Future generations will certainly perceive this epidemic as a milestone and a profound caesura in the history of the Islamic Republic. One will read how influential ayatollahs first encouraged the spread of the virus and later declared it as possibly bioterrorism against the Islamic Republic. One will read in the history books how some mullahs travelled all over the country to promote Western medicine and Islamic medicine, and how the security forces forbade the living to speak about the numbers of the dead.

More importantly, through these stories, the survivors will recognise the great gulf that has opened up between reason and superstition, and will learn of the loss of confidence that has spread even among believers.

The impact of COVID-19 on Iran’s state religion is likely to occupy many people for a long time. Because the coronavirus isn't just killing people. It is also attacking the very sanctities on which the peculiar state system called the Islamic Republic is based. There will be a pre-corona period and a post-corona period in Iran. Nothing will ever be the same again.

If the Europeans in the Middle Ages regarded the plague as divine retribution for human sin, if at that time religious end-time madness was rampant, if flagellants marched through the country and whipped themselves as a sign of their atonement, or if one sought protection by turning to God and his servants on earth, then exactly the opposite is happening in Iran these days. People are fleeing the clerics. Every day new names of Shia scholars from Qom who have died of the coronavirus appear on social media. Up to now there have been twelve.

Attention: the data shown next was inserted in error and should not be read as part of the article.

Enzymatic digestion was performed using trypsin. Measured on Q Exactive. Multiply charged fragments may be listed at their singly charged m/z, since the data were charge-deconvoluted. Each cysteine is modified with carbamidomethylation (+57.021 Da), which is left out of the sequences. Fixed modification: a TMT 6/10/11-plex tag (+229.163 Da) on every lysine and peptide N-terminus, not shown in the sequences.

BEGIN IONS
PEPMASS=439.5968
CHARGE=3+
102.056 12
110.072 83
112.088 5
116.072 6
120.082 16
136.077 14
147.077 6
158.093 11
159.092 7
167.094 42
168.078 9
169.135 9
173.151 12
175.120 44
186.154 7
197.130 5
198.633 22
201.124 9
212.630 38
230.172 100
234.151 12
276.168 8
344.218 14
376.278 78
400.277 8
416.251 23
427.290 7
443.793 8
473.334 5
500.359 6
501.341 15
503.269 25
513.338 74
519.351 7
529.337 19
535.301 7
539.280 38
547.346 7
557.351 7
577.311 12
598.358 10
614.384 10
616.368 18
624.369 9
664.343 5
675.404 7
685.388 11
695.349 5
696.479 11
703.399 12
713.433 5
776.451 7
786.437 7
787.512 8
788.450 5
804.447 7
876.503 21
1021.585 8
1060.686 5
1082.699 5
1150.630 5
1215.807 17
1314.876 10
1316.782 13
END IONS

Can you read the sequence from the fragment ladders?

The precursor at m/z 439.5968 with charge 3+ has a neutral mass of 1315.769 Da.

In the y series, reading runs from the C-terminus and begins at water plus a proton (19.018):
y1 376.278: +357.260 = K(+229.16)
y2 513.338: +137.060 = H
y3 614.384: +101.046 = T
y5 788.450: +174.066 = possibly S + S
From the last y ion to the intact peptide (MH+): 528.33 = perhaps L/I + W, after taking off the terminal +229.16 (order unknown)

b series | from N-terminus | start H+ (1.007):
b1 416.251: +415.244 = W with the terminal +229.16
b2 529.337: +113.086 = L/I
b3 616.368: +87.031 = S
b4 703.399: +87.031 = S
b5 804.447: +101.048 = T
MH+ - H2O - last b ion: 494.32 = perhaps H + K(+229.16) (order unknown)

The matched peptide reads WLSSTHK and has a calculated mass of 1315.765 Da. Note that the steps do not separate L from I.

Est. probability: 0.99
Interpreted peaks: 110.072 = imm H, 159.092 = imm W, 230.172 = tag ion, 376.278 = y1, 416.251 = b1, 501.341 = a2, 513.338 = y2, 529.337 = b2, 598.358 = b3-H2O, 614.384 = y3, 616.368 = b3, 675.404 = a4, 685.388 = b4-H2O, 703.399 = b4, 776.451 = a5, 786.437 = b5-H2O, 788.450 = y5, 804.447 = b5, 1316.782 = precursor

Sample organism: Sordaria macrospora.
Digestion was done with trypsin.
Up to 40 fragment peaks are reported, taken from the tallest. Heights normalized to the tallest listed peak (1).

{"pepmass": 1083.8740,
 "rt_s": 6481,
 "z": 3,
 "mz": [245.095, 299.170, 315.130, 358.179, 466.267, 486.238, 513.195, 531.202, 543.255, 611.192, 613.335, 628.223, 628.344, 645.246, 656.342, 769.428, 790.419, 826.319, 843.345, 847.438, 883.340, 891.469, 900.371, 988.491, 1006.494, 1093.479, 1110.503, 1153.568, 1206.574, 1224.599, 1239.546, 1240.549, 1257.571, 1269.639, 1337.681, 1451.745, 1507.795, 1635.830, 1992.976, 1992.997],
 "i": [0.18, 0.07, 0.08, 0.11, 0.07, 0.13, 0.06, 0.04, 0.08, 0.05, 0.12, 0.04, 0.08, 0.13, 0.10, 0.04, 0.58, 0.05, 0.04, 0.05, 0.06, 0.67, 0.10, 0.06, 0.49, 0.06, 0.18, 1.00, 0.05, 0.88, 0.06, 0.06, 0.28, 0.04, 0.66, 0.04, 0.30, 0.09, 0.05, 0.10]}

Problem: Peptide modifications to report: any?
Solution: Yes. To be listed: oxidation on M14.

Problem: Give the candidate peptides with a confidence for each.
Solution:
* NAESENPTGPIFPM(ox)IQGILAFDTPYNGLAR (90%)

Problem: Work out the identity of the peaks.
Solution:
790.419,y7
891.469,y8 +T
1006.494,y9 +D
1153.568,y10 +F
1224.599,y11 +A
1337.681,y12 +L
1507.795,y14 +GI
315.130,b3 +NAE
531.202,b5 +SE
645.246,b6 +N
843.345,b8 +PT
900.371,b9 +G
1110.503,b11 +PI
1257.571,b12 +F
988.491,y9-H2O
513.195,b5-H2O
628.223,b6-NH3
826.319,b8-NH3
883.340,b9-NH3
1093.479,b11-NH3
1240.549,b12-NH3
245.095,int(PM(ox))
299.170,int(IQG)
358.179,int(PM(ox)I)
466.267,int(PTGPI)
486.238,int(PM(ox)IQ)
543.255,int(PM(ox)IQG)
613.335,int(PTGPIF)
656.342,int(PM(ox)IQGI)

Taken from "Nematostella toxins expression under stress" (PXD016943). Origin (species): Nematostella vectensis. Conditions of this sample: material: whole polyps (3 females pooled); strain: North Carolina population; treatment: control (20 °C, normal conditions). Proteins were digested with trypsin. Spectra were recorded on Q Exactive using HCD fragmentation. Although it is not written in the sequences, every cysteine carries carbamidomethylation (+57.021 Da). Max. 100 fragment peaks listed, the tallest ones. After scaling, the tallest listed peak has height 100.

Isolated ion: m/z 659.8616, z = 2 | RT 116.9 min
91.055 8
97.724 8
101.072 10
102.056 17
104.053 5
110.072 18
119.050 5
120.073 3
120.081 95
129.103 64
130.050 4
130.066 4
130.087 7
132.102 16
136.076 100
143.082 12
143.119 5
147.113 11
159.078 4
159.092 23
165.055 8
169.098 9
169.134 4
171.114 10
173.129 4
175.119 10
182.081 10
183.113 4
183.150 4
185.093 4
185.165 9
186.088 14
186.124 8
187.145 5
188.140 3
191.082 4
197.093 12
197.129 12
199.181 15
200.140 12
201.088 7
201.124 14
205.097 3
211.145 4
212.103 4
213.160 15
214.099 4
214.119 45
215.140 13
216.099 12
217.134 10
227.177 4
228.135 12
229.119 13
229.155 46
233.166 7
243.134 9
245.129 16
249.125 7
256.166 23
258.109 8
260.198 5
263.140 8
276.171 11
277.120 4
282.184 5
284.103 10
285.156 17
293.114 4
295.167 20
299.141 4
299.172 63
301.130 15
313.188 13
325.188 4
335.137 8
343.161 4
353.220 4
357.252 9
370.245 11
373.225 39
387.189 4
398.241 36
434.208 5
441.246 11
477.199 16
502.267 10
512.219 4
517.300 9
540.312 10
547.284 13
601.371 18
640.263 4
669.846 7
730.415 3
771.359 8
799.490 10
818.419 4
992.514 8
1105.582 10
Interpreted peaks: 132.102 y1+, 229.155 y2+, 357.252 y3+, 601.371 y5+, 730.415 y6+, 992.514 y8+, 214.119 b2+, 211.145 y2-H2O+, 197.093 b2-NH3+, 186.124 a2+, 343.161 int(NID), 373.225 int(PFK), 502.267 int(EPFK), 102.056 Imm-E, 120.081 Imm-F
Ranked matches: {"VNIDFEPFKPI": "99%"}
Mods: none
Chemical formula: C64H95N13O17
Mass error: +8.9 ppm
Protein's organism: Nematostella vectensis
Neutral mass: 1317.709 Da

The king is not naked

The king is not naked. On the contrary. The people see him well protected and veiled via the Internet, even though he lives in secret. Since the virus officially arrived, Ali Khamenei, religious leader and the most powerful man in Iran, has only appeared twice and very briefly in the virtual world. Once, his personal doctor sat next to him, on a sofa and at a proper distance. The second time Khamenei was seen planting a tree in his garden, his shovel-holding hand protected by a plastic bag. It was the day of environmental protection.

The sale of alcohol has been authorised within Iran to improve and increase disinfection. State television is showing dancing and singing medical staff in hospitals to spread optimism: just two signs of the prevailing helplessness.

Nor is it clear who is ultimately responsible for combatting the coronavirus. On 11 March the President of Parliament asked Khamenei in a letter who should be in charge of the response team. Hassan Rouhani, Khamenei is said to have replied. But even the President of the Republic hardly appears in public anymore.

And even the Revolutionary Guards are in quarantine. Their barracks are the best protected places in the country, the news agency Fars quoted a commander as saying. They are apparently preparing for the time after coronavirus. Whether they will find the same country after that remains to be seen.

Ali Sadrzadeh

© Iran Journal 2020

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